Statins Found to Benefit Patients with 2 Chronic Lung Disorders
The study, “Statins for the Treatment of Pulmonary Hypertension in Patients with Chronic Obstructive Pulmonary Disease,” was published in the journal Frontiers in Pharmacology.
PH is a major complication of COPD and is characterized by high blood pressure in the blood vessels that supply blood to the lungs.
Previous studies have shown that patients treated with statins — medications used to lower blood cholesterol levels — had a lower incidence rate of PH compared to non-users.
Now, researchers in Taiwan have investigated the benefit of statins for PH treatment in patients with COPD in a large nationwide prospective study.
The team analyzed data from Jan. 1, 2002, to Dec. 31, 2017, from Taiwan’s national health insurance program, which includes 99.6% of the country’s population, making it one of the most extensive medical databases in the world.
In total, 643,131 individuals with COPD were identified, of whom 12,308 developed PH during a five-year follow-up period. Of these, 8,577 PH patients were included in the analysis.
The patient cohort was divided into those who received at least one statin prescription within one year after COPD diagnosis (statin users group; 1,487 patients) and those who received no statin prescription (non-users; 7,090 patients).
Patients in the user group were younger (mean age of 72.52 years) than non-users (mean 74.10 years). Most patients were male and older than 60.
In line with the indications for statin treatment, users had a significantly higher prevalence of dyslipidemia (abnormal amount of fats in the blood; 52.45% vs. 4.96% in the non-users group), coronary artery disease (50.17% vs. 29.79% in non-users), and ischemic stroke (caused by a blockage in an artery that supplies blood to the brain; 16.54% vs. 11.57% in non-users).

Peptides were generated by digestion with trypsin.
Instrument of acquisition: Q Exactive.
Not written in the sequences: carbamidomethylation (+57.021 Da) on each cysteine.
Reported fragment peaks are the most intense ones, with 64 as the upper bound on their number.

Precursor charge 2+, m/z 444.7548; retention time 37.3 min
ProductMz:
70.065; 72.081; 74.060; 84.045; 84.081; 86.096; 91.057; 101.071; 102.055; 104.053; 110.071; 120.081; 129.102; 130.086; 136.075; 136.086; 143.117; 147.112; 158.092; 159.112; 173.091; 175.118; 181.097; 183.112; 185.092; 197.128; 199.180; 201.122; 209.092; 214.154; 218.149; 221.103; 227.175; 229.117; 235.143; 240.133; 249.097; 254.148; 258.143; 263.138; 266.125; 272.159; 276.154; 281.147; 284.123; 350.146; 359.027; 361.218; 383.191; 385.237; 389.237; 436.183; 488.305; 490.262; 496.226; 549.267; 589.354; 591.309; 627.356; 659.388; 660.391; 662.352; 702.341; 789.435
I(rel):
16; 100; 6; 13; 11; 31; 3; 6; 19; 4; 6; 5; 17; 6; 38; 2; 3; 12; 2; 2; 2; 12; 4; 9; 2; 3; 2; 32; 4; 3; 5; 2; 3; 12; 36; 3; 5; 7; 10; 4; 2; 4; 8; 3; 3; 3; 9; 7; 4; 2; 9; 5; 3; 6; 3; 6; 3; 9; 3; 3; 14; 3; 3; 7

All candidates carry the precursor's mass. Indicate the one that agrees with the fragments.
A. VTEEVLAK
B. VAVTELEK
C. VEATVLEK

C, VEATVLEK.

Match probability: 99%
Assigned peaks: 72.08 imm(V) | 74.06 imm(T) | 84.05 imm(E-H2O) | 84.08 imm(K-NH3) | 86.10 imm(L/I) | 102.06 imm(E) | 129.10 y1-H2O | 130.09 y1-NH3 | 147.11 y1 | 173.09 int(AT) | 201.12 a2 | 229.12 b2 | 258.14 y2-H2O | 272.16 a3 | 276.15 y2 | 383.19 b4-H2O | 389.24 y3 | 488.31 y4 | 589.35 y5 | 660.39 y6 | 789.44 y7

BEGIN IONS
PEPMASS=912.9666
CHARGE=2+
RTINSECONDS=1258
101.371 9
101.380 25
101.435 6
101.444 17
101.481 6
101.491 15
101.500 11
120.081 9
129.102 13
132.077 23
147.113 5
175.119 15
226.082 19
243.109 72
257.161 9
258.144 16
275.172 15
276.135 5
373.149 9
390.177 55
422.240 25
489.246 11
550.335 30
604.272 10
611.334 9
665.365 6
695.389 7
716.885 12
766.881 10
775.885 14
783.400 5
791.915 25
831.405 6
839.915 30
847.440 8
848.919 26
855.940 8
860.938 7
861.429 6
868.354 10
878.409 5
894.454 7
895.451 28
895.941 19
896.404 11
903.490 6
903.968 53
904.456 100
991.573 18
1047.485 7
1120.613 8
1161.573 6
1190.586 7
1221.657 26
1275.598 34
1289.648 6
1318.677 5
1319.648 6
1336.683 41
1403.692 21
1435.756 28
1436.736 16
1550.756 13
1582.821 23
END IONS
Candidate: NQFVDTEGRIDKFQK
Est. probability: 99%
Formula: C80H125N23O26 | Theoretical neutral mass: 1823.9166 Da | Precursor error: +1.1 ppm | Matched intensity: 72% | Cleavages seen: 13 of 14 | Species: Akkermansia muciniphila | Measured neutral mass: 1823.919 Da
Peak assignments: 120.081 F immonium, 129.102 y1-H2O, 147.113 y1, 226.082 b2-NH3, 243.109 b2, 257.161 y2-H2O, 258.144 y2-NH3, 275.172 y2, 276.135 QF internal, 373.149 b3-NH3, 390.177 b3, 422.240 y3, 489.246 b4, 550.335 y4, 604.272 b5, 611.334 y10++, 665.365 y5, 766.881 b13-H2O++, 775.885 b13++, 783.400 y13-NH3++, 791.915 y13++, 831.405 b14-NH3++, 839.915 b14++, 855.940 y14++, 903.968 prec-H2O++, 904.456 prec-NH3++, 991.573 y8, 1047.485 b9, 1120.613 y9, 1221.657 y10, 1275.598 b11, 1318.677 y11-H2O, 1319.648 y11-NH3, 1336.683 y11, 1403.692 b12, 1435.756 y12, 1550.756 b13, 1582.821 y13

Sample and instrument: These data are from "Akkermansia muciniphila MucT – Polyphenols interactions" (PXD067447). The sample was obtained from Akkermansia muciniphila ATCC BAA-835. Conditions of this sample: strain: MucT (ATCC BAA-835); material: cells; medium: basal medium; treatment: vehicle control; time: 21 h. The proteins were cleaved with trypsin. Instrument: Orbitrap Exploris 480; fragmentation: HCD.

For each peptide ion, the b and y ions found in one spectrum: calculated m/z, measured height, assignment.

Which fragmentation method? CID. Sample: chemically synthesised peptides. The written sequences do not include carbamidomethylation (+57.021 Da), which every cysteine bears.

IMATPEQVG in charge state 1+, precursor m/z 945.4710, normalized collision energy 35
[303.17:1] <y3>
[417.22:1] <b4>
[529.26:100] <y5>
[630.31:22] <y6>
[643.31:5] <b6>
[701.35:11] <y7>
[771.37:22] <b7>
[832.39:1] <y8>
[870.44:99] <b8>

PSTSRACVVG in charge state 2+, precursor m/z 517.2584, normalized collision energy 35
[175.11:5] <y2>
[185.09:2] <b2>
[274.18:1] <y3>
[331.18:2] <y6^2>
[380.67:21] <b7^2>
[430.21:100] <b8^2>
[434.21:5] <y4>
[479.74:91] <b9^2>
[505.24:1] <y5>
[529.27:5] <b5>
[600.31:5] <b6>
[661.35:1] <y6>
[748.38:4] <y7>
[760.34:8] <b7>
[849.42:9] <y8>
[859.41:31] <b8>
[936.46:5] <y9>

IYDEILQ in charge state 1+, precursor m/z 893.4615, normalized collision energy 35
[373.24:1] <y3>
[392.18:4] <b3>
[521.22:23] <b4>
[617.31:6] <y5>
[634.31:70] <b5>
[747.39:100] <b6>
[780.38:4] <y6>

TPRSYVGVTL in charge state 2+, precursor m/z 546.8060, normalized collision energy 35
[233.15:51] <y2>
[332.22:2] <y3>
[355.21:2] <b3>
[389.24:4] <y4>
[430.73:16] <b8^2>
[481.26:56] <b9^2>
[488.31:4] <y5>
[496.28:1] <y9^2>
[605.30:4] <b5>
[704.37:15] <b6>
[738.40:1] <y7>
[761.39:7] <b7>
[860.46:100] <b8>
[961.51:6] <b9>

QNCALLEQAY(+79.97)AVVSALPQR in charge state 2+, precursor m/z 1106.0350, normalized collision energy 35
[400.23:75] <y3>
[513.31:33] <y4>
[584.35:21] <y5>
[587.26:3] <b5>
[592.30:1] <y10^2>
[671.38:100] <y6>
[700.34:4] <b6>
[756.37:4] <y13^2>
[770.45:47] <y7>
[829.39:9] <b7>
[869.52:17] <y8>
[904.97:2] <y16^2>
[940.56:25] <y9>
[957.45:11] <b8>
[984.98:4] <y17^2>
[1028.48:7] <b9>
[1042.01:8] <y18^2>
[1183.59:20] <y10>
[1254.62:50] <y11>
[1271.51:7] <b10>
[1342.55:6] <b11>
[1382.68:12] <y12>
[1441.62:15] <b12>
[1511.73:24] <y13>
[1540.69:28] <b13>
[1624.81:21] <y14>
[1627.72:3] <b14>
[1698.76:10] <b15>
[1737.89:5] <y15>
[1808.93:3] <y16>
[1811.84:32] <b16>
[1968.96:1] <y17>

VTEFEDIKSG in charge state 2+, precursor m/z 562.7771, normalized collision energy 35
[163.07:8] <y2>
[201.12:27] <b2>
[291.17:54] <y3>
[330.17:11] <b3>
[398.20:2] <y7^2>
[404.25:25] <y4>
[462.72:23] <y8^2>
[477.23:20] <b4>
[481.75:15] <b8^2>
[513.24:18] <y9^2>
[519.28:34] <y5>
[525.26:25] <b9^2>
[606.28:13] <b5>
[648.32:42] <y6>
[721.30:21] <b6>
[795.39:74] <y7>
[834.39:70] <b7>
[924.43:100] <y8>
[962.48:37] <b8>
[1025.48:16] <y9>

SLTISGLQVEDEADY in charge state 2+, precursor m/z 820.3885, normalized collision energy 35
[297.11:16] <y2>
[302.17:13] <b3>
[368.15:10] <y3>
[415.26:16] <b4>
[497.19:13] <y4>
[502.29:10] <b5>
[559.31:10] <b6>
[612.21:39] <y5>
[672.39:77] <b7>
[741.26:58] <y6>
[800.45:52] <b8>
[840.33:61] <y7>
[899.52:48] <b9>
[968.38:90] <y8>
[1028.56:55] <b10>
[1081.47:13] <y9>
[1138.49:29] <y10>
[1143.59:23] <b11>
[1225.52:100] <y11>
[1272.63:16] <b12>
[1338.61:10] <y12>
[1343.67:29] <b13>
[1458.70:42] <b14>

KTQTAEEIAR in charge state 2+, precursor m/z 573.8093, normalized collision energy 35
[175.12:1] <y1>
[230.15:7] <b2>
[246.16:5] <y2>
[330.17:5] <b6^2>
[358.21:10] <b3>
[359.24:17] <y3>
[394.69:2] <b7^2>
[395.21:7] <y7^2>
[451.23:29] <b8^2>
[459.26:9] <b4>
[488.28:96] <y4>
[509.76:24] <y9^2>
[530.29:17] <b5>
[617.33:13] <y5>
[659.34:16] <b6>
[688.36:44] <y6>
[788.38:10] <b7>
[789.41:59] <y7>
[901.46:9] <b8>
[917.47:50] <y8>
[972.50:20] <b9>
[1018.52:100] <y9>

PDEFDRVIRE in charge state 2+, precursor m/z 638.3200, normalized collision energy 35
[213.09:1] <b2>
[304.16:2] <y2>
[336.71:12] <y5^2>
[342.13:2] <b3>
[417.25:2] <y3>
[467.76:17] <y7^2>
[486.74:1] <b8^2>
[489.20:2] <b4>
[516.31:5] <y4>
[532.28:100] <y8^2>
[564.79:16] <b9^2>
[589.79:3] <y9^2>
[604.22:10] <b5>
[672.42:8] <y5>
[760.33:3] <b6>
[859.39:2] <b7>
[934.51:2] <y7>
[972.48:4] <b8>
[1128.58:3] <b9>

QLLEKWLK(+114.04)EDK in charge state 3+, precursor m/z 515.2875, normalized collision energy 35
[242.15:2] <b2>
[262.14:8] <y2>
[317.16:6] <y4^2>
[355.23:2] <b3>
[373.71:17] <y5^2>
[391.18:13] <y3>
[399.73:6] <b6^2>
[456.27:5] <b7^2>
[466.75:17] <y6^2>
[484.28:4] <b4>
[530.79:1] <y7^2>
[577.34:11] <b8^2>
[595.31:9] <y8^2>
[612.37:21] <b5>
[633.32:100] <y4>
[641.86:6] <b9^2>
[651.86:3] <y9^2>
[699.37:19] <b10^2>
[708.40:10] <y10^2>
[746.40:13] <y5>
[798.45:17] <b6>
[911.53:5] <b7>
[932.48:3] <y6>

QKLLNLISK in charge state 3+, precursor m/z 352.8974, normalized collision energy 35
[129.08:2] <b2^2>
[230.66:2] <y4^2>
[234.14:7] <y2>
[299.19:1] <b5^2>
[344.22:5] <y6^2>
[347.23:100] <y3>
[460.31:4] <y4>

The proportions of most additional health conditions (comorbidities) were significantly higher in the user group, including hypertension (74.58% vs. 55.66% in non-users) and diabetes (46.54% vs. 20.58% in non-users).
In turn, “there was no significant difference in chronic liver disease, arrhythmia, interstitial pulmonary diseases, asthma, malignancy, hemorrhagic stroke or left ventricular hypertrophy between groups,” the researchers wrote.
Regarding COPD severity, significant differences between groups were found, with most patients experiencing no exacerbations or flares in the first year after diagnosis.
To make the groups more similar, the research team matched 1,325 patients treated with statins and those who weren’t based on their characteristics — namely age, sex, insurance premium, hypertension, diabetes, asthma, oxygen therapy, specific drug therapy, and COPD severity, among others.
The analysis revealed that 462 statin users (34.87%) had died during the five-year follow-up, compared to 647 non-users (48.83%). From these, 145 statin users (10.94%) and 210 non-users (15.84%) died of causes related to PH.
The statin user group had a lower mortality related to PH than the non-user group — 3.87 vs. 5.55 per 100 person-years (a measure of the number of people participating in a study and the amount of time they were followed).
The researchers found that, compared to non-users of statins, the mortality rate for PH was significantly lower among statin users — 0.70 by analyzing variables separately (univariate analysis) and 0.78 times by analyzing multiple variables at the same time (multivariate analysis).
“The above results suggested that statins could reduce the risk of mortality related to PH by approximately 22–30% and that they were effective in patients with PH related to COPD,” the researchers wrote.
Moreover, in a subgroup analysis, the researchers found that the different kinds of statins analyzed showed a trend toward a lower risk of mortality. Specifically, a significantly lower mortality risk was associated with: lovastatin and rosuvastatin use (0.36 and 0.51 times, respectively), higher statin cumulative daily dose, and statin use for more than one year.
In a sensitivity analysis, the risk of mortality for statin users during different follow-up times (three, five, seven, or nine years, or at the end of the study) were similar to the risk observed initially for five years and still significantly lower than for non-users.
The researchers noted some limitations to their study’s findings, including the lack of information relating to other factors, including smoking status, lifestyle, lung function, or PH severity.
Nonetheless, the team concluded that “statins have protective effects and efficacy against PH related to COPD and can reduce the mortality of PH. Moreover, the benefits of statins are dose dependent and time dependent.”